The perils of democracy have not only emanated from professed ideological adversaries like communism, but also from the countries said to have already institutionalised democracy. For example, with the ascendency of the EU as a single market, individual countries’ economic decision-making power got substantially curtailed. When people’s economic hardship, like in contemporary Greece, exacerbated, they found that their elected governments have virtually no power to decide their own fate. It raised the question on the very rationale of electing a government that cannot take care of the plight of its own electorate. The trust on the inherent strengths of democracy has, thus, come under severe scrutiny.
Recent phenomena like the inward-looking nationalist euphoria, seen in the Brexit vote this year, the rise of Narendra Modi in India, Donald Trump in the US and possibly with French and Dutch elections next year, are clearly detrimental to the core democratic values of liberalism and universalism. It is somehow akin to colonial era chauvinism where democracy was meant merely for internal political management. Both Magna Carta and French Revolution never gave thought to extend democratic rights to the colonial subjects, similar to the ones enjoyed by their ‘citizens’. The recent nationalistic fervour in some powerful countries and leaders is also in clear contrast to the idea of ‘global citizenry’ and unbiased access, at least hypothetically, to the ‘global cake’ of prosperity.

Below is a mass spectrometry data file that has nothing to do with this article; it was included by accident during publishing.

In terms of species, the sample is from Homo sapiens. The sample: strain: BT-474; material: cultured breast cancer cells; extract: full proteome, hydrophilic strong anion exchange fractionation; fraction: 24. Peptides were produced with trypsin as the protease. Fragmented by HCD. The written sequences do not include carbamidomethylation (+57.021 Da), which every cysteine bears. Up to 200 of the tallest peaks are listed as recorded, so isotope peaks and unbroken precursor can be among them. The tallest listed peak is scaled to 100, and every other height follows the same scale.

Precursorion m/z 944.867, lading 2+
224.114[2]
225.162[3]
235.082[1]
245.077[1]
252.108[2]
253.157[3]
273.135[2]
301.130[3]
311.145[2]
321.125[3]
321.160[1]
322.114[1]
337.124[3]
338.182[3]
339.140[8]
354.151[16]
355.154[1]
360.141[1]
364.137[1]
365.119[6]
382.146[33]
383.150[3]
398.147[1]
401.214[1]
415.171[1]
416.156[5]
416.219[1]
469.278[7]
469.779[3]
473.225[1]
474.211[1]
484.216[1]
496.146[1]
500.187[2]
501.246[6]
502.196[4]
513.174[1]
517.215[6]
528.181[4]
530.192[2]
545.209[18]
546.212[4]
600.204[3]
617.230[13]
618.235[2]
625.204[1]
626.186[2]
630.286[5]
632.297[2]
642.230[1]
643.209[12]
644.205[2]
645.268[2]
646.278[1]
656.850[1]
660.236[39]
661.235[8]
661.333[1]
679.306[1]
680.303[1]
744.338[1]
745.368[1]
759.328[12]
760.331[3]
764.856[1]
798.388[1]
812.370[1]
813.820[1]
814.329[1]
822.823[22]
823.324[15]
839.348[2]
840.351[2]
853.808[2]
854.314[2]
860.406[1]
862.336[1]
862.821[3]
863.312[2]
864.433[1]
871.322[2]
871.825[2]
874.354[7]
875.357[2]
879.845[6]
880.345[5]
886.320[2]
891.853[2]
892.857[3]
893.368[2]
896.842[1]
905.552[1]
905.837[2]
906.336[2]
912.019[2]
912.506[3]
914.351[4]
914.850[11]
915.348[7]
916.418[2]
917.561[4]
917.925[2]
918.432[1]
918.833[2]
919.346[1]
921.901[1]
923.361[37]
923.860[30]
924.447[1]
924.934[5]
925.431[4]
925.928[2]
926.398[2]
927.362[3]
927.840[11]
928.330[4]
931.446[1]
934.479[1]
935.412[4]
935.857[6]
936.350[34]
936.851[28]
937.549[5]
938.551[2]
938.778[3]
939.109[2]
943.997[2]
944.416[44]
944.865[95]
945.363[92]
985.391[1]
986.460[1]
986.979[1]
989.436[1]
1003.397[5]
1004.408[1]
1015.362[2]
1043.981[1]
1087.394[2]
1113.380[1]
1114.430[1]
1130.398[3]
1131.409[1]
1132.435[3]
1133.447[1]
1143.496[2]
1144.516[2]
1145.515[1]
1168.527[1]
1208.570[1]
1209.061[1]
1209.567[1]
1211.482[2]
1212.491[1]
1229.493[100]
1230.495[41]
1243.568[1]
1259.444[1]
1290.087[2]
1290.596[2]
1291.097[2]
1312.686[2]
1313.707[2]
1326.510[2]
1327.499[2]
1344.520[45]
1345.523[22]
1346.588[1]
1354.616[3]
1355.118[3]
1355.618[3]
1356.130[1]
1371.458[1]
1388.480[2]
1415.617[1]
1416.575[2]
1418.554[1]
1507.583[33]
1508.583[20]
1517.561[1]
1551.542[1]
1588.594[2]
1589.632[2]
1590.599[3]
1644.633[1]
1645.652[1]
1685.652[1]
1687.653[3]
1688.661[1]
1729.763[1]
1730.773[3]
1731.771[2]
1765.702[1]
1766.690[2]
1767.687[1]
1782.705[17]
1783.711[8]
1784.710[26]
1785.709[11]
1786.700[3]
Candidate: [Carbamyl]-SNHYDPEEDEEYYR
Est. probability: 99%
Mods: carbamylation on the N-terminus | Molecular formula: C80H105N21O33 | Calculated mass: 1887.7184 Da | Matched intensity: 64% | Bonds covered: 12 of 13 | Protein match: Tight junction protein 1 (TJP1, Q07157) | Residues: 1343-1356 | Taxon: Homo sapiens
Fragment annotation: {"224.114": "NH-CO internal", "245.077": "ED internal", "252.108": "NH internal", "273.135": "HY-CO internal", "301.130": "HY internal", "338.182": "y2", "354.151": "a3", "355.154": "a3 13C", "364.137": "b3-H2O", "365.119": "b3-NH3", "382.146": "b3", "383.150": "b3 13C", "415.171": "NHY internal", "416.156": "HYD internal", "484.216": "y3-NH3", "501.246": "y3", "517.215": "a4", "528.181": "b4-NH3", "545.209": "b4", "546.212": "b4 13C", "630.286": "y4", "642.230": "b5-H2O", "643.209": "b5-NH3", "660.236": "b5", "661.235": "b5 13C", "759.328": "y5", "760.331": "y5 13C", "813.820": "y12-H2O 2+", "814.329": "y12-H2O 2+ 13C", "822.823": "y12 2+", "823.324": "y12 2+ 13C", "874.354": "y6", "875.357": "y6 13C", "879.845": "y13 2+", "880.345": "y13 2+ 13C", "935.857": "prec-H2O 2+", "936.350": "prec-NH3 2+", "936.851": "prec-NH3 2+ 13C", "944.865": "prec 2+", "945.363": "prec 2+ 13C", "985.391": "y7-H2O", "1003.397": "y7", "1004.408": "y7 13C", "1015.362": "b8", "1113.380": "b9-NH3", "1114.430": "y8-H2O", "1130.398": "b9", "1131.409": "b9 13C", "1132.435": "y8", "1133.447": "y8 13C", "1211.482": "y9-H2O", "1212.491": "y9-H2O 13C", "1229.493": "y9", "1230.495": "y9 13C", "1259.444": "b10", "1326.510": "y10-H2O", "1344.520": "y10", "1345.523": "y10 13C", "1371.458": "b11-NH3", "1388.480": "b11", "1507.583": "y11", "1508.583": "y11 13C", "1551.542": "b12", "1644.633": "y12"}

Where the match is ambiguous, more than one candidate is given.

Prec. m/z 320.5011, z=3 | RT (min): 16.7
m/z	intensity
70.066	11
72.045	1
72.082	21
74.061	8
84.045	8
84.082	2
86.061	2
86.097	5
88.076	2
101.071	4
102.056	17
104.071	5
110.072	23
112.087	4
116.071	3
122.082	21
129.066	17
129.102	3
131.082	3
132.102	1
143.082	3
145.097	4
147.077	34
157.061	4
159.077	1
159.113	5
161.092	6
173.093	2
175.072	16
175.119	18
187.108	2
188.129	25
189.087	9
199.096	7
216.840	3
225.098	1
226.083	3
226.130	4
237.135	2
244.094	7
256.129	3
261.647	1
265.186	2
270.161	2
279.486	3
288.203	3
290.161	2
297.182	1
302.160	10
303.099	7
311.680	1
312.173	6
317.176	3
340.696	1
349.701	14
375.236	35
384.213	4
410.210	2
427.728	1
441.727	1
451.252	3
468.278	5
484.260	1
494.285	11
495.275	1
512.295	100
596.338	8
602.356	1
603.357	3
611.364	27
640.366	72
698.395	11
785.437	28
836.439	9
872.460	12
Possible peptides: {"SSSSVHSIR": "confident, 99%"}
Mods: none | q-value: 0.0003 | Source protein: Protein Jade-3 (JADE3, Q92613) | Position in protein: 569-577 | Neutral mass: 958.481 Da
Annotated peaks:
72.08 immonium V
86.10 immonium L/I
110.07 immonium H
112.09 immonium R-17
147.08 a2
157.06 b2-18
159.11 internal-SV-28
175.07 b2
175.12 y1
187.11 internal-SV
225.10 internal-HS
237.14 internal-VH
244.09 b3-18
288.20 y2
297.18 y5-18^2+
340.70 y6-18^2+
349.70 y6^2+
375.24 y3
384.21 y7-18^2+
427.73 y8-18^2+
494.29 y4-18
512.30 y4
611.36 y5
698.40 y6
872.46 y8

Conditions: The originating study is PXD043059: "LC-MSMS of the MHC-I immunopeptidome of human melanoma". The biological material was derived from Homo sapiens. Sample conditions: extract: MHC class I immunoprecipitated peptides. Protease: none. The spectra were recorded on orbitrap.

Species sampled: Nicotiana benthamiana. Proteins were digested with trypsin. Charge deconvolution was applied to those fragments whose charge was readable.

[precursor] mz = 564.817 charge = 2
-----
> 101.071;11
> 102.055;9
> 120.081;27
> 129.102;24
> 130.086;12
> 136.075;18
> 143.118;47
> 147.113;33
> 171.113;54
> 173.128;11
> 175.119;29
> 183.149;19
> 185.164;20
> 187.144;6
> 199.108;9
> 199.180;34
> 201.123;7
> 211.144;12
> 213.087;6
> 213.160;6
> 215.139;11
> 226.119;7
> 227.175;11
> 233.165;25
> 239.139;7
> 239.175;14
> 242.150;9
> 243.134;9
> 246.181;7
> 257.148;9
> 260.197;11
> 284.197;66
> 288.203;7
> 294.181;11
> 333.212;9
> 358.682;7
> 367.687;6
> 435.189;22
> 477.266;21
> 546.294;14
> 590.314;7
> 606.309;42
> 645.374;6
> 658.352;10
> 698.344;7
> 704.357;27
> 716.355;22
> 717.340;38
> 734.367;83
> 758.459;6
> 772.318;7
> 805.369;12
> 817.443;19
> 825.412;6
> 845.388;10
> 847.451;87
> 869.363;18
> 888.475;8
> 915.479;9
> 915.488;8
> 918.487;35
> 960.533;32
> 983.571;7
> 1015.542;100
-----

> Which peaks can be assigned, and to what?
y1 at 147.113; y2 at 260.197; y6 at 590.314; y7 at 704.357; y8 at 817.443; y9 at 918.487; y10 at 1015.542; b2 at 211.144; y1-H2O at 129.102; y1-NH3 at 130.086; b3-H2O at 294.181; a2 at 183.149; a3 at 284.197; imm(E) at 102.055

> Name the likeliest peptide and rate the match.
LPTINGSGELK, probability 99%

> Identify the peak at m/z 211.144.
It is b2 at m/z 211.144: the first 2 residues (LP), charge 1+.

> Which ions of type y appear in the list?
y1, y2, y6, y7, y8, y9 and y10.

Not business as usual
Nepal itself has been an interesting test case scrambling to find a palatable definition of democracy. The reinstatement of democracy in 1990 was in line with the Westminster-style multi-party parliamentary system. But when efforts were made to accommodate communist forces in the political mainstream—the CPN-UML in 1990, the insurgent Maoists in 2005 and regional Madhesi parties in 2007—this democratic space, by definition, was alleged to have been inadequate. An inclusive, representative and proportionate democracy, among others, was advocated. This essentially meant that elections through popular vote are not an absolute prerequisite to rule. And, we are yet to find an acceptable method not prone to cronyism and favouritism in implementing these otherwise supposedly benign concepts of representative democracy. Not only in Nepal, similar calls for inclusion are growing louder among the aboriginals and minority ethnic groups in many parts of the globe, from Australia to Canada.
A straightforward summation is that democracy is not business as usual now. But the problem is: unlike in democracy, political literature has so far failed to define universally accepted norms, rules and practices with regard to these fairly new forms of representation. For a moment, even if it is agreed that aggressive mercantilism could bring economic growth and prosperity to the national economy, it is not clear how fairly the achieved prosperity would be distributed without transparency and accountability, which are integral to any democratic government. The risk is that nationalistic triumphalism is more likely to make only a chosen “in group” better off at the cost of the well-being and freedom of the “out group”.
Finally, can we and shall we protect democracy? Or, are we on the verge of redefining democracy itself in the context of expanding mercantilism, which is impervious, if not detrimental, to democracy’s basic tenets?
Wagle, a founding editor of the economic daily Arthik Abhiyan, is an eco-political analyst